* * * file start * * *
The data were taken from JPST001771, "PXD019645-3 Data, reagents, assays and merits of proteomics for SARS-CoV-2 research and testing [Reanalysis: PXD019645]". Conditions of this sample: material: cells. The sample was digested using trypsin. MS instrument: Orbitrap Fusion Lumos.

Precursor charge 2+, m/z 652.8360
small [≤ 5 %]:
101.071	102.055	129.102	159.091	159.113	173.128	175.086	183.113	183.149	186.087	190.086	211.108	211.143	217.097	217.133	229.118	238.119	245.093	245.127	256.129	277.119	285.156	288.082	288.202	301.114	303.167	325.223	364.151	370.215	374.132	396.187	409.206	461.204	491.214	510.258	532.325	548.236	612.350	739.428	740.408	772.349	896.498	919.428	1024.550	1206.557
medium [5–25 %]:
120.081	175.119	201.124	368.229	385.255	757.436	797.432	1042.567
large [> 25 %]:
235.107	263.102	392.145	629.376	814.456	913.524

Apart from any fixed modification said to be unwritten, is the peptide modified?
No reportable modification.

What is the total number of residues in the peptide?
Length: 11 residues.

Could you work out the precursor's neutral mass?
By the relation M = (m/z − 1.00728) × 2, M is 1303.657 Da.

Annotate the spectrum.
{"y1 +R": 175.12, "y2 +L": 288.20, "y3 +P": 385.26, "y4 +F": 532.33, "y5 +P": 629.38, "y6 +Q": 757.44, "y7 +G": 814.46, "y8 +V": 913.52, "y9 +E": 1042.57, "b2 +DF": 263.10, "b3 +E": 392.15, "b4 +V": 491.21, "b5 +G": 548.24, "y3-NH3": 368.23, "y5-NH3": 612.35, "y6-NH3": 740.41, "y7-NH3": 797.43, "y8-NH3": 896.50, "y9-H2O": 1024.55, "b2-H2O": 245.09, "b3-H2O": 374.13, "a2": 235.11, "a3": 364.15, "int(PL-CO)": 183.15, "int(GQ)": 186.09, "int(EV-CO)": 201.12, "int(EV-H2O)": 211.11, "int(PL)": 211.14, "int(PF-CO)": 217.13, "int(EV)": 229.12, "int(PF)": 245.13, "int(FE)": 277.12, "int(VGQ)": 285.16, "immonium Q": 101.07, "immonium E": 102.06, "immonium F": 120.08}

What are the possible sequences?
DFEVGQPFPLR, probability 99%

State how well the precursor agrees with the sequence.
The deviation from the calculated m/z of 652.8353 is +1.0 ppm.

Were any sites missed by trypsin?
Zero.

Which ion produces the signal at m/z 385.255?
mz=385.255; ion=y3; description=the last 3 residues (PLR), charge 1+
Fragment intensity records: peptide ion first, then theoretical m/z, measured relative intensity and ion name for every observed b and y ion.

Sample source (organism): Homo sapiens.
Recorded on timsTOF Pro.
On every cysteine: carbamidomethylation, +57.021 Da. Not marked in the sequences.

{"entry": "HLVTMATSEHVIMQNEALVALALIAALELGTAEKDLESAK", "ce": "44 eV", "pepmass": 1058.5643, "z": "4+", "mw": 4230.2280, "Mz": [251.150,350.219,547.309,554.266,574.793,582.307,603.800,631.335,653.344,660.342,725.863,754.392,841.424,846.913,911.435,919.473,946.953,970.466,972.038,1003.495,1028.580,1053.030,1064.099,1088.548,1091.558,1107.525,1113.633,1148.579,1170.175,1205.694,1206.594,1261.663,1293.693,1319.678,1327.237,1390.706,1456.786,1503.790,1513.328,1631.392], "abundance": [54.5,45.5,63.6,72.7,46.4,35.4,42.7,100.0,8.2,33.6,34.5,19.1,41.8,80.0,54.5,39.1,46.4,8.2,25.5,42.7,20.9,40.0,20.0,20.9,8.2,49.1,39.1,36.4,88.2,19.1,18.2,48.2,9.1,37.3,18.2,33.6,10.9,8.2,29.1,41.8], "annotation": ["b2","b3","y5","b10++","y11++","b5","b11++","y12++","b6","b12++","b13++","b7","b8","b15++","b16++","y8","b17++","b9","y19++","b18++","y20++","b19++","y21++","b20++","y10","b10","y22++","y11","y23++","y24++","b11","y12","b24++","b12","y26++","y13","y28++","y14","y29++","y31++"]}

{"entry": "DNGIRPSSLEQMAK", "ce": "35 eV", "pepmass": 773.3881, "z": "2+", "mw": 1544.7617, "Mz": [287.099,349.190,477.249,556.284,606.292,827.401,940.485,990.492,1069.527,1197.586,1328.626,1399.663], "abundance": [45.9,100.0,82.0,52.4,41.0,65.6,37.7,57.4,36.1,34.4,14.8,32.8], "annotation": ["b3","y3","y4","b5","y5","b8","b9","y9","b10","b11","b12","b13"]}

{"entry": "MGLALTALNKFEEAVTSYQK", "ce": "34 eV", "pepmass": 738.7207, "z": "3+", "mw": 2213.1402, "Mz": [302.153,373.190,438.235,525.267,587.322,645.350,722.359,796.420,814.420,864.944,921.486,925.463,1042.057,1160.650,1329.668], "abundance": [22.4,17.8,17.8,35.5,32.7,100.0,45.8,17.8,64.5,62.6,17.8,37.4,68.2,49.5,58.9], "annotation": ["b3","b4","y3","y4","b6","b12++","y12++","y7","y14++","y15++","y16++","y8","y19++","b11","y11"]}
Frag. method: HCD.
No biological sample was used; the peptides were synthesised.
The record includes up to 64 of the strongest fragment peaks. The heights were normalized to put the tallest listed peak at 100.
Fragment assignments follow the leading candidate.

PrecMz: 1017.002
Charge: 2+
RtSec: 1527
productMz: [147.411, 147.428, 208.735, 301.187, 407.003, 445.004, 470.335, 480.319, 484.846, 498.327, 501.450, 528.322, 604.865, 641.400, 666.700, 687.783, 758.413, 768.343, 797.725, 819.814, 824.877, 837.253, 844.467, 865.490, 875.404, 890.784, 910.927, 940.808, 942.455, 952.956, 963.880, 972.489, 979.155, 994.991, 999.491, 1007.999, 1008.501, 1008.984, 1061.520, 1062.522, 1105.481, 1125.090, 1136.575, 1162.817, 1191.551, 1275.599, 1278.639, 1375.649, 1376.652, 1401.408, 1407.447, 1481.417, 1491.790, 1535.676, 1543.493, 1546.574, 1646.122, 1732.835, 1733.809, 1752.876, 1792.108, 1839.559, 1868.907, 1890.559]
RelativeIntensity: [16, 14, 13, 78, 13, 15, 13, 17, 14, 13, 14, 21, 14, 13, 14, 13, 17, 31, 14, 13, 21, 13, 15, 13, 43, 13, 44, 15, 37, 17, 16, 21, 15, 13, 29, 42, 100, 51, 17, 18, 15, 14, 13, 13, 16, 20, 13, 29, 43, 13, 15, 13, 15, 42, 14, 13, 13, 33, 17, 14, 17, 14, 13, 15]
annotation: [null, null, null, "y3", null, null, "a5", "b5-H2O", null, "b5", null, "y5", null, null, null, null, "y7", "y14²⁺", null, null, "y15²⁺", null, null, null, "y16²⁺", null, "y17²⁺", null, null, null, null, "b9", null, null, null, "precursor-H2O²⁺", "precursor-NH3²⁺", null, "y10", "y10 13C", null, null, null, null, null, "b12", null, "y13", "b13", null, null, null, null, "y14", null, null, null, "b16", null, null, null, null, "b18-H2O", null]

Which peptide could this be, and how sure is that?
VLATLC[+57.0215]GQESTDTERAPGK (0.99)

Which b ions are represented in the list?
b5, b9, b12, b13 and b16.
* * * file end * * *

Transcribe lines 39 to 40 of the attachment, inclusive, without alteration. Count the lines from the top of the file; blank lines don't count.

productMz: [147.411, 147.428, 208.735, 301.187, 407.003, 445.004, 470.335, 480.319, 484.846, 498.327, 501.450, 528.322, 604.865, 641.400, 666.700, 687.783, 758.413, 768.343, 797.725, 819.814, 824.877, 837.253, 844.467, 865.490, 875.404, 890.784, 910.927, 940.808, 942.455, 952.956, 963.880, 972.489, 979.155, 994.991, 999.491, 1007.999, 1008.501, 1008.984, 1061.520, 1062.522, 1105.481, 1125.090, 1136.575, 1162.817, 1191.551, 1275.599, 1278.639, 1375.649, 1376.652, 1401.408, 1407.447, 1481.417, 1491.790, 1535.676, 1543.493, 1546.574, 1646.122, 1732.835, 1733.809, 1752.876, 1792.108, 1839.559, 1868.907, 1890.559]
RelativeIntensity: [16, 14, 13, 78, 13, 15, 13, 17, 14, 13, 14, 21, 14, 13, 14, 13, 17, 31, 14, 13, 21, 13, 15, 13, 43, 13, 44, 15, 37, 17, 16, 21, 15, 13, 29, 42, 100, 51, 17, 18, 15, 14, 13, 13, 16, 20, 13, 29, 43, 13, 15, 13, 15, 42, 14, 13, 13, 33, 17, 14, 17, 14, 13, 15]